Actionable insights straight to your inbox

Equities logo

New York City Schools To Require In-Classroom Attendance Starting This Fall

The city's plans to abandon virtual learning come as states and cities across the US ease restrictions designed to slow new coronavirus infections.

Image: P.S. 6, The Lillie Devereaux Blake School, New York. Source: Matt@PEK, CC BY-NC-SA 2.0, via Flickr

By Peter Szekely

New York City's school system will require all 1.1 million of its students to attend classes in person this fall after more than a year of pandemic-induced disruption, Mayor Bill de Blasio said on Monday, joining a nationwide back-to-school trend. read more

The city's plans to abandon virtual learning come as states and cities across the United States ease restrictions designed to slow new coronavirus infections. The trend reflects a sustained decline in COVID-19 cases, with a significant percentage of Americans now vaccinated.

In the current New York school year, some students have opted for a hybrid weekly schedule, with a mix of in-person and remote learning. Most parents have also opted to keep their children home for remote learning five days a week. Neither of those options will be offered in September, when the new school year begins, de Blasio said.

“It's time for everyone to come back, it's time for us all to be together, time to do things the way they were meant to be done," the mayor said at a briefing.

"We're going to have plenty of protections in place as we proved, even during the toughest months of COVID, that we can keep kids and staff safe with a gold standard of health and safety measures," he added.

The decision to open schools fully comes as new coronavirus infections in New York and the country have settled into a sustained decline as more people become vaccinated.

In New York City, the share of residents testing positive for the virus on a seven-day average dropped to 0.69% on Sunday from 2.48% on March 8, according to state data.

Nationwide, the number of new infections fell to a seven-day average of 22,877 on Sunday, the lowest since June and less than one-tenth of its post-holiday peak of more than 250,000, according to Centers for Disease Control and Prevention data.

A week earlier, Governor Phil Murphy in neighboring New Jersey declared that his state's schools would no longer offer a remote-learning option in September, following similar moves by other states.

Murphy on Monday said his state's indoor mask mandate would be lifted starting May 28 and restrictions on outdoor gatherings would end on June 4.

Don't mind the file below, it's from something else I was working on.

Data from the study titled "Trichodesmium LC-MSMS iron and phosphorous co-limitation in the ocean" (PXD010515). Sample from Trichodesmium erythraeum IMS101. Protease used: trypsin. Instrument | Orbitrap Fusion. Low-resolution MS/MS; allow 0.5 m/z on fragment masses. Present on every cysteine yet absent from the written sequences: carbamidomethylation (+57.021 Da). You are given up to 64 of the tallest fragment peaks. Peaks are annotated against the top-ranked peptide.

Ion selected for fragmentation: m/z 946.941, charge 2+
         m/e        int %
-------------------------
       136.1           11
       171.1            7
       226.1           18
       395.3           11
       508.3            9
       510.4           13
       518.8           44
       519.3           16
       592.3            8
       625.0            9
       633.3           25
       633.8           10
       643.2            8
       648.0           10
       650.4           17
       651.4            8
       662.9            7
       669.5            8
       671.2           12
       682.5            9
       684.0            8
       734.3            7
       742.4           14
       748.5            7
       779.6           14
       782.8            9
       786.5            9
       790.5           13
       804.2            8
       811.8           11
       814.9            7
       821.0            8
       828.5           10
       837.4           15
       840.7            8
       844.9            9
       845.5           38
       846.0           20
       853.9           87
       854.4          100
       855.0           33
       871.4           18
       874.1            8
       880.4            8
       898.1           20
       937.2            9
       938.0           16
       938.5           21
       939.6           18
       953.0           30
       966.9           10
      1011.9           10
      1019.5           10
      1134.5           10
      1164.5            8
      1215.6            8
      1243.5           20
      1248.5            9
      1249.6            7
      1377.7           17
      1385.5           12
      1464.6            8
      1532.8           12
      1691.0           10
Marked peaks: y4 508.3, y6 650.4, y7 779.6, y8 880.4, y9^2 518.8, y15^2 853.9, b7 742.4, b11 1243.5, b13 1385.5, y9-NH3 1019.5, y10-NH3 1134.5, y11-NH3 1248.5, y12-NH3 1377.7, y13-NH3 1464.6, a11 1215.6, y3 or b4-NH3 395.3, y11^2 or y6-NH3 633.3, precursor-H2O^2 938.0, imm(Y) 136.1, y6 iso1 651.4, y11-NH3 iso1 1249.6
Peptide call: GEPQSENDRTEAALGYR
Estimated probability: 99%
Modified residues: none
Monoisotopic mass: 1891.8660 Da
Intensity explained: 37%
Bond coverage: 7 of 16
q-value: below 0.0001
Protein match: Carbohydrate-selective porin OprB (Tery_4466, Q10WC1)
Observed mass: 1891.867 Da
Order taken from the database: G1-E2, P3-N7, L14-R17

Nearly half of the U.S. population has had at least one dose of a vaccine, according to the CDC. In New York, 52% of residents have had at least one shot, Governor Andrew Cuomo said on Monday.

But the pace of vaccinations has been trailing off to a seven-day average of about 1.7 million doses a day, according to the latest CDC data, from its early April peak of about 3.3 million.

The decline has prompted officials to come up with an array of giveaways to induce more people to get inoculated, such as free tickets to ballgames and lotteries, including New York State's $5 million "Vax & Scratch" game.

De Blasio on Monday upped the state's ante by adding weekly drawings of prizes, including Broadway shows, hotel packages and one-year gym memberships for residents who get vaccinated at city-run sites through early July.

He also announced that late-night comedian Stephen Colbert will resume taping “The Late Show with Stephen Colbert” in front of a live, vaccinated audience in New York on June 14.

"There's no stopping New York, there's no stopping Stephen Colbert," de Blasio said.

Given the declining number of new COVID-19 cases, de Blasio said he expected the CDC to relax its current guidelines that require students to maintain social distancing of 3 feet (1 meter) before the start of the next school year.

"We have seen the CDC moving constantly with the data," he said. "The fact is clear to me that as more data comes in, more progress, they're going to make adjustments."

The U.S. Food and Drug Administration this month approved the Pfizer Inc coronavirus vaccine for children as young as 12 years old, and Moderna Inc said it planned to seek approval of its vaccine for children, as well.


Source: Reuters

A weekly five-point roundup of critical events in fintech, the future of finance and the next wave of banking industry transformation.